About the author

Euan Ker is a sustainable investment analyst. He is responsible for analysing and monitoring environmental, social and governance factors within the Global Sustainable Equity Strategy. Euan joined us in 2014 as an investment implementation analyst with responsibility for implementing macro investment decisions across a number of fund-of-fund mandates, totaling some £13 billion under management. Prior to moving to the ESG Research team in 2018 his responsibilities also included asset class, regional and currency hedging overlays through derivatives. Euan has a 1st Class Honours degree in Management with Economics from Robert Gordon University. He has the IMC professional qualification and has 4 years’ industry experience.*

*As at 30 June 2018.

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Everybody’s Free (To Wear…. Earplugs)

Mary Schmich’s article, which Baz Luhrmann adapted into the 1999 smash hit “Everybody’s Free (To Wear Sunscreen)” offers advice and warnings which intend to aid the listener to live a happier, healthier life.

Wear sunscreen, stretch, be kind to your knees, get plenty of calcium, dance.

Sunscreen will help protect you from skin cancer. Stretching daily and taking care of your joints will reduce the likelihood of arthritis. Studies suggest that a regular intake of calcium can protect us from brittle bones and even high blood pressure. And an active lifestyle is recommended to avoid diabetes.

I’ve linked the advice to a number of the most prevalent chronic physical health conditions in the US today. However, there’s one missing and it’s the third most common behind diabetes and cancer; hearing loss.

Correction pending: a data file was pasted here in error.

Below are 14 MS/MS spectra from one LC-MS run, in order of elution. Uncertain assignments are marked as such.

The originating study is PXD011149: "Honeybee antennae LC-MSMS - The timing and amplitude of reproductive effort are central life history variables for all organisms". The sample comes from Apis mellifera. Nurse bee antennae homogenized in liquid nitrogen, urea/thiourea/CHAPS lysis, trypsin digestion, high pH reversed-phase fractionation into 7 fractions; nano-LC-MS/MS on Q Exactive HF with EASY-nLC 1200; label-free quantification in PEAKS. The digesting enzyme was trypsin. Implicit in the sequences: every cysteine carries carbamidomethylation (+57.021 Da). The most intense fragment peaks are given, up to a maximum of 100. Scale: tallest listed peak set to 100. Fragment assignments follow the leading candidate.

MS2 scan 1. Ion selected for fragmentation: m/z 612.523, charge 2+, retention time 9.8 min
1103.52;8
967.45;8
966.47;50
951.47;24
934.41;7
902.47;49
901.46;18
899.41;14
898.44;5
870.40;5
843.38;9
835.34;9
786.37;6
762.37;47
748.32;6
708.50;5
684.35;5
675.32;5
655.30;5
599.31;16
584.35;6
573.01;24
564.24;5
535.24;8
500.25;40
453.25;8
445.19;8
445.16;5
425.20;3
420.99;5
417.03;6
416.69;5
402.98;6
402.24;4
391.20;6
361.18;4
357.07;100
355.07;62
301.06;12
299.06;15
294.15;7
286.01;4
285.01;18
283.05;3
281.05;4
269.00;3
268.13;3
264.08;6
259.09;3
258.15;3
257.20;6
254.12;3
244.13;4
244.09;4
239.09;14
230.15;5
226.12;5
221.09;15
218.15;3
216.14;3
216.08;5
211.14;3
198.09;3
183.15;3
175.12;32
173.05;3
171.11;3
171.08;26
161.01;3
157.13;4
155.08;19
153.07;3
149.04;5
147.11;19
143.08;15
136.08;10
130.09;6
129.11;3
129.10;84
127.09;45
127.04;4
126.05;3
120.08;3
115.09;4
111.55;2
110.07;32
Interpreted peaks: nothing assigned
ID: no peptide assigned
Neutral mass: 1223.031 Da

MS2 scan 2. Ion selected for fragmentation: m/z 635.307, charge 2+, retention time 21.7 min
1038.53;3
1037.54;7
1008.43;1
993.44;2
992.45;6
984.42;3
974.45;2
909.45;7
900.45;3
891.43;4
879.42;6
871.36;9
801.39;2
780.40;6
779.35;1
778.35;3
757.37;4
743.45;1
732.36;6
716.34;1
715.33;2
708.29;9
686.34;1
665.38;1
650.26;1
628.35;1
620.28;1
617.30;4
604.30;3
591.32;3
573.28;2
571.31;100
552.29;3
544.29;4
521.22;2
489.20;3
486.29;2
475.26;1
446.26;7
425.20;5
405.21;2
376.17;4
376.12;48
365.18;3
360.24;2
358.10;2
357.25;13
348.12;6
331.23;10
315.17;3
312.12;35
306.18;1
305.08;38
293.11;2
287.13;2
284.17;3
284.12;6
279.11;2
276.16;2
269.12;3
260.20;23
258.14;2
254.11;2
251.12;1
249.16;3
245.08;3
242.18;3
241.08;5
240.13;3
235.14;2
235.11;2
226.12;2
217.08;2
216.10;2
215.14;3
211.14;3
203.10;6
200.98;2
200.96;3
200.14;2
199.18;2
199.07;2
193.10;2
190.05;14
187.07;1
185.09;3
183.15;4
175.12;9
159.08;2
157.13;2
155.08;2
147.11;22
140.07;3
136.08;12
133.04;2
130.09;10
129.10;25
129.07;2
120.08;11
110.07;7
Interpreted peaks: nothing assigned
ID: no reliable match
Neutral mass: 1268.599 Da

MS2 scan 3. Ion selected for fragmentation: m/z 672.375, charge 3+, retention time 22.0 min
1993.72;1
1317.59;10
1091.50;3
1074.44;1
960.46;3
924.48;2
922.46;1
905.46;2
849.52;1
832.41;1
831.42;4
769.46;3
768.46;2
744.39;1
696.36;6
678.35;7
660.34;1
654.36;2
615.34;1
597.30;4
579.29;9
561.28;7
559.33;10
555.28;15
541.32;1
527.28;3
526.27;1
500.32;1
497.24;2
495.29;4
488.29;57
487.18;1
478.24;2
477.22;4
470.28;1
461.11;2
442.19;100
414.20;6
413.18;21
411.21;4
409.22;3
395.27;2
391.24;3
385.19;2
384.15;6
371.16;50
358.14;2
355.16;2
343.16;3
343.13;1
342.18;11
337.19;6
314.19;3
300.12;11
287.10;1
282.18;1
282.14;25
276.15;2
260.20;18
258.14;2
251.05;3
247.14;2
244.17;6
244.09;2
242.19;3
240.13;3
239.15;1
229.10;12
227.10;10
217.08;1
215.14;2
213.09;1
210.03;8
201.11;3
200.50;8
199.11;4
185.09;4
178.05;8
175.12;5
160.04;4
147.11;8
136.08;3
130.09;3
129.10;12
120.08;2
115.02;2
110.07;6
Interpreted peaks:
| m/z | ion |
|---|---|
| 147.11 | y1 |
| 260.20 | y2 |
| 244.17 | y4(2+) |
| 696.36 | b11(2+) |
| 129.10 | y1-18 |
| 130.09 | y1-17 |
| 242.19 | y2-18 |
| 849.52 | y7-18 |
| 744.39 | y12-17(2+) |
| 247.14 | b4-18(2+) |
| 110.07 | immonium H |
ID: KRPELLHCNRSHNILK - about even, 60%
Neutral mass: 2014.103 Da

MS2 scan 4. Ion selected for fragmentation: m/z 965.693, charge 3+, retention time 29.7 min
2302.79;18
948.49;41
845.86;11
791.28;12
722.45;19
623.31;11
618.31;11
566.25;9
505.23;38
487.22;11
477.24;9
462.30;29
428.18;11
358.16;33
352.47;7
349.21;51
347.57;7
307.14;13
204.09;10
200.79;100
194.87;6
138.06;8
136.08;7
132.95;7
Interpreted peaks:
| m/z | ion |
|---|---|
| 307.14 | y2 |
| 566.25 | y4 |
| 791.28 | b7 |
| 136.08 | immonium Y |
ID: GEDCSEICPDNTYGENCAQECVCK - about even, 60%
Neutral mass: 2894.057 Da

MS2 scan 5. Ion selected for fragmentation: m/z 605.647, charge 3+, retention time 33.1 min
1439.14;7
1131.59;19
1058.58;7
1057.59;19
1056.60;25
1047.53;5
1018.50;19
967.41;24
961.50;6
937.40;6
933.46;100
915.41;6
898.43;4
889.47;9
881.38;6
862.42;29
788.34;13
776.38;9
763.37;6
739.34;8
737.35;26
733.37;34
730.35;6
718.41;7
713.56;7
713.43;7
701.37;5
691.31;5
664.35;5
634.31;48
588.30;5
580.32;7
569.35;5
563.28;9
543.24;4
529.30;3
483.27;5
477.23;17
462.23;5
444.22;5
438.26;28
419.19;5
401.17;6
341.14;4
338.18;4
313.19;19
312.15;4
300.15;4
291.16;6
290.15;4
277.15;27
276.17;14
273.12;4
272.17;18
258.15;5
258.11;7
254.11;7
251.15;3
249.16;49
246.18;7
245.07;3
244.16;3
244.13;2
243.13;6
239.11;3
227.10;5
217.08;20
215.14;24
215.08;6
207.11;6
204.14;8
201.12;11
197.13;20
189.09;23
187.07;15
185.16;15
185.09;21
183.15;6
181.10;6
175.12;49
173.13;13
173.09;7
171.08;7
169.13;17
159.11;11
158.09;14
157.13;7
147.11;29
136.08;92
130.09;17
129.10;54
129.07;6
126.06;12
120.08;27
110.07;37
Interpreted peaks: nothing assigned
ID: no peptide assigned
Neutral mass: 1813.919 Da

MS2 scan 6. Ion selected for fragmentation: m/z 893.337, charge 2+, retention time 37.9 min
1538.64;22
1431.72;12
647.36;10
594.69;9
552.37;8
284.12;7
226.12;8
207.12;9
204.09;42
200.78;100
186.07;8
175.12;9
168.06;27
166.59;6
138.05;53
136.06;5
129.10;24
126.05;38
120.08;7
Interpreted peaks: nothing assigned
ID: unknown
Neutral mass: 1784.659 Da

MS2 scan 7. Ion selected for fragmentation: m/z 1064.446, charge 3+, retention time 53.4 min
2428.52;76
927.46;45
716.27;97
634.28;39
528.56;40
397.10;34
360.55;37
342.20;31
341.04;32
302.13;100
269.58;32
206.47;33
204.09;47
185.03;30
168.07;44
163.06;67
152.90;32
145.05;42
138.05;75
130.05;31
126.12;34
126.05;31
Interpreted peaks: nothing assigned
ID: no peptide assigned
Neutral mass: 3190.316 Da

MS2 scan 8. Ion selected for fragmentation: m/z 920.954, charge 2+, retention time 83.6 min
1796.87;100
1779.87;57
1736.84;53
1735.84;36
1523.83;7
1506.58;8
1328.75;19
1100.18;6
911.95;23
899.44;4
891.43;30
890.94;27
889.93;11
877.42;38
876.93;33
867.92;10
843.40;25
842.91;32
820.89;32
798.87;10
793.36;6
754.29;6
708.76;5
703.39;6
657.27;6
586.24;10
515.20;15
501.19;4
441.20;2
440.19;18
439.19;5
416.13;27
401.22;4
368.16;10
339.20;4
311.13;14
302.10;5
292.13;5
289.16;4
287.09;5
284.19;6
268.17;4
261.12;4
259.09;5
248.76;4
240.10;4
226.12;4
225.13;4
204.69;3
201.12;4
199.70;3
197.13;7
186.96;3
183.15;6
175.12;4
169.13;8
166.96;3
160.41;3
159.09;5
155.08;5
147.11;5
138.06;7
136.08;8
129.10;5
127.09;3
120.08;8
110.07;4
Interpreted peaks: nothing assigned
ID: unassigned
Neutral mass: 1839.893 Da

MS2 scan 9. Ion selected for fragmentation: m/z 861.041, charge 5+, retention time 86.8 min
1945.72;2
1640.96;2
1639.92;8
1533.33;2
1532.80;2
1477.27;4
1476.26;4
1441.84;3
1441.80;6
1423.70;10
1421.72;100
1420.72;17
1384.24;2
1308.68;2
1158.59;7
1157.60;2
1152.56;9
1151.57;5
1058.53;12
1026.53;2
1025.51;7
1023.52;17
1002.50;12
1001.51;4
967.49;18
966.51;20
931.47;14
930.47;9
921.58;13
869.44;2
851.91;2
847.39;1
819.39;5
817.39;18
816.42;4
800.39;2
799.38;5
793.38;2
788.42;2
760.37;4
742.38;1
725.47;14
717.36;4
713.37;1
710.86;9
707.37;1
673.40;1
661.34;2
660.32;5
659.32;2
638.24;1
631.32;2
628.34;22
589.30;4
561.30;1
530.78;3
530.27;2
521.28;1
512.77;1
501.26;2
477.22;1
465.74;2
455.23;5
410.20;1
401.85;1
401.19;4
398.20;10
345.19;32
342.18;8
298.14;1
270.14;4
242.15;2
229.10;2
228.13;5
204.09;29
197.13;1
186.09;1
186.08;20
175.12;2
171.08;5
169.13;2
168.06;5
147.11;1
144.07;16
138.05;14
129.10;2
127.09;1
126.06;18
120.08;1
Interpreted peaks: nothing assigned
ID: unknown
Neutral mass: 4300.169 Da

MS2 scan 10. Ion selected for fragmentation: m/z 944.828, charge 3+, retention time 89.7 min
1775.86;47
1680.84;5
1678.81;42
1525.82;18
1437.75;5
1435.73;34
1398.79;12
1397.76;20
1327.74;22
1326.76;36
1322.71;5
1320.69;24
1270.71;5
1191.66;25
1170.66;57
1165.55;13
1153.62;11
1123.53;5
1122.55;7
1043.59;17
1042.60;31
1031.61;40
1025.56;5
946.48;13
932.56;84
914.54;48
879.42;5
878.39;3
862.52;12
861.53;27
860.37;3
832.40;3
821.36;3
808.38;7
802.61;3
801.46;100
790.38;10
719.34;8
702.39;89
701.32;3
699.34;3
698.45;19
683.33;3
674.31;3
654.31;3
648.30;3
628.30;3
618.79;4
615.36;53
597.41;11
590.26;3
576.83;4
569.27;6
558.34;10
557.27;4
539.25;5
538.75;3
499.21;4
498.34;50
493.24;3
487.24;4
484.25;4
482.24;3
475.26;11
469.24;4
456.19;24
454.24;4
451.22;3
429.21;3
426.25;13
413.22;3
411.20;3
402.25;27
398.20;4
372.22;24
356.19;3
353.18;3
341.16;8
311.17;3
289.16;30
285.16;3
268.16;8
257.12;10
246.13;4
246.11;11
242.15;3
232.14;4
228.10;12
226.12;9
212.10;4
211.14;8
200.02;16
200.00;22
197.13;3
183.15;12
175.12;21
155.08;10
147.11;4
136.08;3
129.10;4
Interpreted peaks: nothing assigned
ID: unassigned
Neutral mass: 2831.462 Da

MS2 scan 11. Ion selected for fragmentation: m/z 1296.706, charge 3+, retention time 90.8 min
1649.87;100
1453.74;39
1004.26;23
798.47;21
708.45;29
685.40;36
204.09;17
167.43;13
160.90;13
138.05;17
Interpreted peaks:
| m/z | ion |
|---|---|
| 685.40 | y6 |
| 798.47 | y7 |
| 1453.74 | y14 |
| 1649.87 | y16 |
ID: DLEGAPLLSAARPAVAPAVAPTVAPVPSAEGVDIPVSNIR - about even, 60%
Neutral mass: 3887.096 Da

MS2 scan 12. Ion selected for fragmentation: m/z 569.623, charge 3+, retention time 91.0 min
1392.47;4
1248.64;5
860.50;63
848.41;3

I wouldn’t blame Schmich for the exclusion – it’s a largely unrecognised health problem but almost one in four adults in the US suffer from some form of hearing difficulty. The Centers for Disease Control and Prevention (CDC) states that hearing loss is associated with decreased social, psychological, and cognitive functioning” and is “inversely associated with distress, somatization, depression, and loneliness among all age groups”.

Ok, time to look outside the US. The World Health Organisation estimates that, globally, 466 million people live with disabling hearing loss. 34 million of them are children.

And due to recreational exposure (nightclubs to personal headphones and everything in between!), over one billion young people (12-35) are at risk of it. Public health campaigns to raise awareness on the issue are paramount as it is largely preventable amongst children.

For hearing loss that has already occurred, I’m going to highlight two companies that are trying to make a difference.

Amplifon supplies hearing aids and has over 65 years’ experience in retailing and fitting the devices. Founded in Milan in the 1950’s, the company now operates in over 20 countries and provides an end to end service. It really excels in this area, evidenced by receiving the “Best in Italy – Champions of Service” award for the past three years. Allan commented on Amplifon’s acquisition of GAES last month. Take a look here.
  Cochlear provides ear implants and over 450,000 people of all ages, across more than 100 countries, now hear because of Cochlear. The company designs, manufactures and supplies three implants for different medical situations. It has the most reliable products on the market and its implants for children rank as the second best healthcare expense, on a cost benefit analysis (behind neo-natal care), according to a Stanford study.

Perhaps if Baz Luhrmann was to re-release the hit “Everybody’s Free (To Wear Suncreen)” it would include the line; “To Wear…. Earplugs”?

Well, there’s a reason I didn’t make it as a songwriter.

 

In case you missed the reference… Baz Luhrmann – Everybody’s Free To Wear Sunscreen

You may not have heard that it was national ‘Quiet Day’ last week… National Quiet day

About the author